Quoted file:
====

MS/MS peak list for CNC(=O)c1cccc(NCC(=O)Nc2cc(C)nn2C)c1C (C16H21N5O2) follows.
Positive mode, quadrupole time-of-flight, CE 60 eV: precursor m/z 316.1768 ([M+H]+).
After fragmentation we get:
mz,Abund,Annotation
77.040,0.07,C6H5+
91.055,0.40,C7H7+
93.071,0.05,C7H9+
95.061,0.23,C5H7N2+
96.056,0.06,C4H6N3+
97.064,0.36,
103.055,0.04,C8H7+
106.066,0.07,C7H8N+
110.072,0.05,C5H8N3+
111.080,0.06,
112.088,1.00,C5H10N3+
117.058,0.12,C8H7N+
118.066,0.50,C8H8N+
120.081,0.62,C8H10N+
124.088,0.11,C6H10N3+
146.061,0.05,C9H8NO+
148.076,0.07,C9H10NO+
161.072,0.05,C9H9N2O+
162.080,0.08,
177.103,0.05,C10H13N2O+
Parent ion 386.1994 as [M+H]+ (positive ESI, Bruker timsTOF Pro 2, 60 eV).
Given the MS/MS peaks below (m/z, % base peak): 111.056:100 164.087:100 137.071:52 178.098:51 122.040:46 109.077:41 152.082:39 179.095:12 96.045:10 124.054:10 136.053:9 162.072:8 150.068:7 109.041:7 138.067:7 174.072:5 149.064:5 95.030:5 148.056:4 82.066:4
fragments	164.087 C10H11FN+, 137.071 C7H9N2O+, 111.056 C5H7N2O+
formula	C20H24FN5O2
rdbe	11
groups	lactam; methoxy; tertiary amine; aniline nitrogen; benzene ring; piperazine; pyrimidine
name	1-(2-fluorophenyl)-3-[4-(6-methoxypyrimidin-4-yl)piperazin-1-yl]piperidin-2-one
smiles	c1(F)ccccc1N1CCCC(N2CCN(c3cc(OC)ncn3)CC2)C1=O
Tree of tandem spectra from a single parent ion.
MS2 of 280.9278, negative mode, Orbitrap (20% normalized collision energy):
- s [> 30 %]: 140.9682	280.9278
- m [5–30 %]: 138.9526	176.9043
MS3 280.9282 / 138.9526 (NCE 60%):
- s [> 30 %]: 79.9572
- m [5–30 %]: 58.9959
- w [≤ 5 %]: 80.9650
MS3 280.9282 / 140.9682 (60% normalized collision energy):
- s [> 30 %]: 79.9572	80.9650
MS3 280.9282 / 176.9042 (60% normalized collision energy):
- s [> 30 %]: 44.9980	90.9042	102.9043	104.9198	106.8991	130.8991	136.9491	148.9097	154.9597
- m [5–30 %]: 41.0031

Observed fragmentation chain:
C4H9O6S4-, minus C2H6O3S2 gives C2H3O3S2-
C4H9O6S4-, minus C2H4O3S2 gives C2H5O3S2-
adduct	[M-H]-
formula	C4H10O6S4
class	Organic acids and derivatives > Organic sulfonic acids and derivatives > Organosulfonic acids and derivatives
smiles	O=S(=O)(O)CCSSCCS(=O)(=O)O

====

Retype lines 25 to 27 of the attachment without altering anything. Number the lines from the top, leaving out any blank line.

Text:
Parent ion 386.1994 as [M+H]+ (positive ESI, Bruker timsTOF Pro 2, 60 eV).
Given the MS/MS peaks below (m/z, % base peak): 111.056:100 164.087:100 137.071:52 178.098:51 122.040:46 109.077:41 152.082:39 179.095:12 96.045:10 124.054:10 136.053:9 162.072:8 150.068:7 109.041:7 138.067:7 174.072:5 149.064:5 95.030:5 148.056:4 82.066:4
fragments	164.087 C10H11FN+, 137.071 C7H9N2O+, 111.056 C5H7N2O+